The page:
Culture Trip: 5-Day Itinerary

Take a lap around some of the Capital Region’s top stops for art and culture.

P Street mural in Georgetown, Washington, DC
There are more than 85 murals across Washington, DC
Wolf Trap in Virginia
Wolf Trap National Park for the Performing Arts in Fairfax County, Virginia
Baltimore Museum of Art
The Phillips Collection, art, museum, gallery, attractions, Washington, DC, USA
The Phillips Collection in Washington, DC
Virginia Museum of Fine Arts
Virginia Museum of Fine Art in Richmond
Frederick, Maryland, bridge, mural, park
P Street mural in Georgetown, Washington, DC
Wolf Trap in Virginia
The Phillips Collection, art, museum, gallery, attractions, Washington, DC, USA
Virginia Museum of Fine Arts
Frederick, Maryland, bridge, mural, park

Day 1

Begin your journey in Richmond, Virginia’s capital city. The city itself is a living canvas with more than 100 murals painted by artists around the world adorning the city’s buildings. Indoors, visitors can tour the Virginia Museum of Fine Arts and the Institute for Contemporary Art.

Head north to the Workhouse Arts Center in Lorton, Virginia, home to more than 60 artists in addition to performing-arts events. Formerly a prison, the past is also on display in the Center’s fascinating museum.

To the northwest, Wolf Trap National Park for the Performing Arts is a majestic natural setting for outdoor and indoor concerts in Fairfax County, Virginia. Later, spend the night in the city of Fairfax.

Day 2

Kick off at the Arlington Arts Center in Virginia, a collection of contemporary works from regional artists in the mid-Atlantic states. It also hosts events and art classes throughout the year.

Venture up to Washington, DC, which brims with cultural institutions. The Phillips Collection boasts superb works of modern art in Dupont Circle; the neighbourhood is also home to First Friday Dupont, a monthly gallery walk.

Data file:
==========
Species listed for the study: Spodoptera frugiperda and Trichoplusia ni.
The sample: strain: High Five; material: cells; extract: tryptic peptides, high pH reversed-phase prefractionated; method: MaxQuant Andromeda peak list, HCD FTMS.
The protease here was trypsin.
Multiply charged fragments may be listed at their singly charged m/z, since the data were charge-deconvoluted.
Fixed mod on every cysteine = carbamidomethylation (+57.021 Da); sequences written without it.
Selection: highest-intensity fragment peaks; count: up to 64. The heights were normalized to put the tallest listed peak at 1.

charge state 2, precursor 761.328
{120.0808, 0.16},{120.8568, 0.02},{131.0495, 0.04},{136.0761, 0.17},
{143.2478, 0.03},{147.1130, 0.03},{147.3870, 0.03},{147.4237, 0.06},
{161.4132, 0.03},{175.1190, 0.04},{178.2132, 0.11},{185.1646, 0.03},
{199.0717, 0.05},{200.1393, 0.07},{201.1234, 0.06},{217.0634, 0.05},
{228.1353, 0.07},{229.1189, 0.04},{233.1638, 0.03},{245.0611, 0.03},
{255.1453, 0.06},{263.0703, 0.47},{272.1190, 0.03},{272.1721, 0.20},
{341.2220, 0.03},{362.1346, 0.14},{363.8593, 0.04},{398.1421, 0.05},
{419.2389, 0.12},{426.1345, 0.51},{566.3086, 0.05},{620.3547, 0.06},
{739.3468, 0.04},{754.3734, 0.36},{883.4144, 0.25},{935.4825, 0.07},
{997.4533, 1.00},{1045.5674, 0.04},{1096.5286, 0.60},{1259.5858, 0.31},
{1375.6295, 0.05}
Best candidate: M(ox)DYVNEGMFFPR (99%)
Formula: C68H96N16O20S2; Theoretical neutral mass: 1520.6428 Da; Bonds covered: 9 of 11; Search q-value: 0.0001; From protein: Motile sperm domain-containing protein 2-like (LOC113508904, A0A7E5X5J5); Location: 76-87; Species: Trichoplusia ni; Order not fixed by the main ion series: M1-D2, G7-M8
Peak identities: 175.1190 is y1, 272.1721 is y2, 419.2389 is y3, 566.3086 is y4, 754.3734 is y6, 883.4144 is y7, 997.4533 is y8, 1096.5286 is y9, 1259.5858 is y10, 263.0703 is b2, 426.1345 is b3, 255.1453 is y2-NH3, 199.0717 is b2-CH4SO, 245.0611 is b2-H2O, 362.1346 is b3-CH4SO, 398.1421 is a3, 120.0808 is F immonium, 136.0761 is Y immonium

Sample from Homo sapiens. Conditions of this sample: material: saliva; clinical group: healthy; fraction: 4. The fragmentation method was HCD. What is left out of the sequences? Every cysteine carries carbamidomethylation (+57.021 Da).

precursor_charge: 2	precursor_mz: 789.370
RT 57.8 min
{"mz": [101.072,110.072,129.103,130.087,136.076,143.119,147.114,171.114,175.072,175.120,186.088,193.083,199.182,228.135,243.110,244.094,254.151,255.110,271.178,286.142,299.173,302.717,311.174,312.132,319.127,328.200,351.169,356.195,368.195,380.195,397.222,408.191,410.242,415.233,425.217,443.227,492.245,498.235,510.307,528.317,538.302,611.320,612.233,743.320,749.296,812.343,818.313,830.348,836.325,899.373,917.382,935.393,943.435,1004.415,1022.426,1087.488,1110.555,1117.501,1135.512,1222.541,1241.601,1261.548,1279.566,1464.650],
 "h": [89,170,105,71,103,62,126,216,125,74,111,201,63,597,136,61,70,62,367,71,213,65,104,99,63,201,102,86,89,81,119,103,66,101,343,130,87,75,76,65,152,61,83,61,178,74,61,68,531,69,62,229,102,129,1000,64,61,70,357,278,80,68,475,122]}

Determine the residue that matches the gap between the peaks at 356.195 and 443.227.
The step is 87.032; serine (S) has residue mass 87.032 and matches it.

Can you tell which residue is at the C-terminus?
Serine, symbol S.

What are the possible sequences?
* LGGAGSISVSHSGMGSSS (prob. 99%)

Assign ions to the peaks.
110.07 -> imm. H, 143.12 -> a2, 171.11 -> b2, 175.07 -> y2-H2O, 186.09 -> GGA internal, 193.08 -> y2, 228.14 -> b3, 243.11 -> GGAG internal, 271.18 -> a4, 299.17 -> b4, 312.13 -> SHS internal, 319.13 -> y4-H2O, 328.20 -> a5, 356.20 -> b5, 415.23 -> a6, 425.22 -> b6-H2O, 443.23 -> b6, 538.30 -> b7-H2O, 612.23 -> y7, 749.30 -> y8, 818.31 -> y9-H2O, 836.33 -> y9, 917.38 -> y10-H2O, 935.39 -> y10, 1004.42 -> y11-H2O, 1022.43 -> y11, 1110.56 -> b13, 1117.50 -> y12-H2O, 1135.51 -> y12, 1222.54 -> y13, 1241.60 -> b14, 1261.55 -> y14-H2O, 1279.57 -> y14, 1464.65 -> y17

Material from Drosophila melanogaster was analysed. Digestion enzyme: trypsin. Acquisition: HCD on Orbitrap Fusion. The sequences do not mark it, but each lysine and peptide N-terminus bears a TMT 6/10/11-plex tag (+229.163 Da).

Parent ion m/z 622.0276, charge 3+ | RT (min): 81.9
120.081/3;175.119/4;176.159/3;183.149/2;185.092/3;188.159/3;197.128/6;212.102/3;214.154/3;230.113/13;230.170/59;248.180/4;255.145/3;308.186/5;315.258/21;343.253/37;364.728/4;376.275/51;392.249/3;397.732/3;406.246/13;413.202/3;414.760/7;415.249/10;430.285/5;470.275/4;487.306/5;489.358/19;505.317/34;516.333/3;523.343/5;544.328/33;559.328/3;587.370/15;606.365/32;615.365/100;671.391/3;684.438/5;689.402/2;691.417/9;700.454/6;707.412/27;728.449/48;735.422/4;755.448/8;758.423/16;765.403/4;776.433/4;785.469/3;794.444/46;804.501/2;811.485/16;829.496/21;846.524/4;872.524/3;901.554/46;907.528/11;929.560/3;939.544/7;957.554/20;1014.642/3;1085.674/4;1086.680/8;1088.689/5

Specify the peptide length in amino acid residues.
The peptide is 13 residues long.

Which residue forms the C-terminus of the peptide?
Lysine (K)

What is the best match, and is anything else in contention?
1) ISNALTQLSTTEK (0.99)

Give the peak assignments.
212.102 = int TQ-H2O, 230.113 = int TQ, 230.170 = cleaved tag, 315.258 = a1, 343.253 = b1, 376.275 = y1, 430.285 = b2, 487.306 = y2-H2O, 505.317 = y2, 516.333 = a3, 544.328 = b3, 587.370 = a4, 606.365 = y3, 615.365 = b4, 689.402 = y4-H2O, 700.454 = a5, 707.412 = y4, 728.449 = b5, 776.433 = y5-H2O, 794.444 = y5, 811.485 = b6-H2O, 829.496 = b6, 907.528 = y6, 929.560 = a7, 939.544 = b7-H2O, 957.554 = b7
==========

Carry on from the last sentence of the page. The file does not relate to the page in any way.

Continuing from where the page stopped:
Thanks to the MuralsDC project, more than 85 murals have been painted across the city, making for the perfect Instagram photo op. Scope them out in neighbourhoods like Adams Morgan and U Street.

Day 3

On your second day in DC, turn attention to the museums on the National Mall. The circular Hirshhorn Museum is a standout for contemporary and modern art (don’t miss the sculpture garden on the other side of Jefferson Drive SW), whilst the National Gallery of Art fills two buildings with American and European works.

For the evening, book a seat at Blues Alley in Georgetown, the nation’s oldest operating jazz and supper club.

Day 4

On your way north, visit Glen Echo Park in Maryland for its galleries and studios, free summer concerts and classes in ceramics, photography and other subjects.

Continue on to Frederick, Maryland to traverse the Public Art Trail downtown, a walking route linking more than a dozen pieces. The Weinberg Center for the Arts hosts live events and performances in addition to film screenings. Frederick is also an ideal stop for the night.

Day 5

Finally, Baltimore is a can’t-miss cultural destination. First up is the Baltimore Museum of Art, which lays claim to the largest holding of works by Henri Matisse in the world. Check out a live show in the Stoop Storytelling Series, which aims to build community through the telling of personal stories. Catch an evening show at the Chesapeake Shakespeare Company, then wrap up with an overnight stay in Baltimore.

Related: 
Scenic Drives
Tours & Trails
City Adventures
History & Culture
Attractions & Family Fun

Guide Footer Popup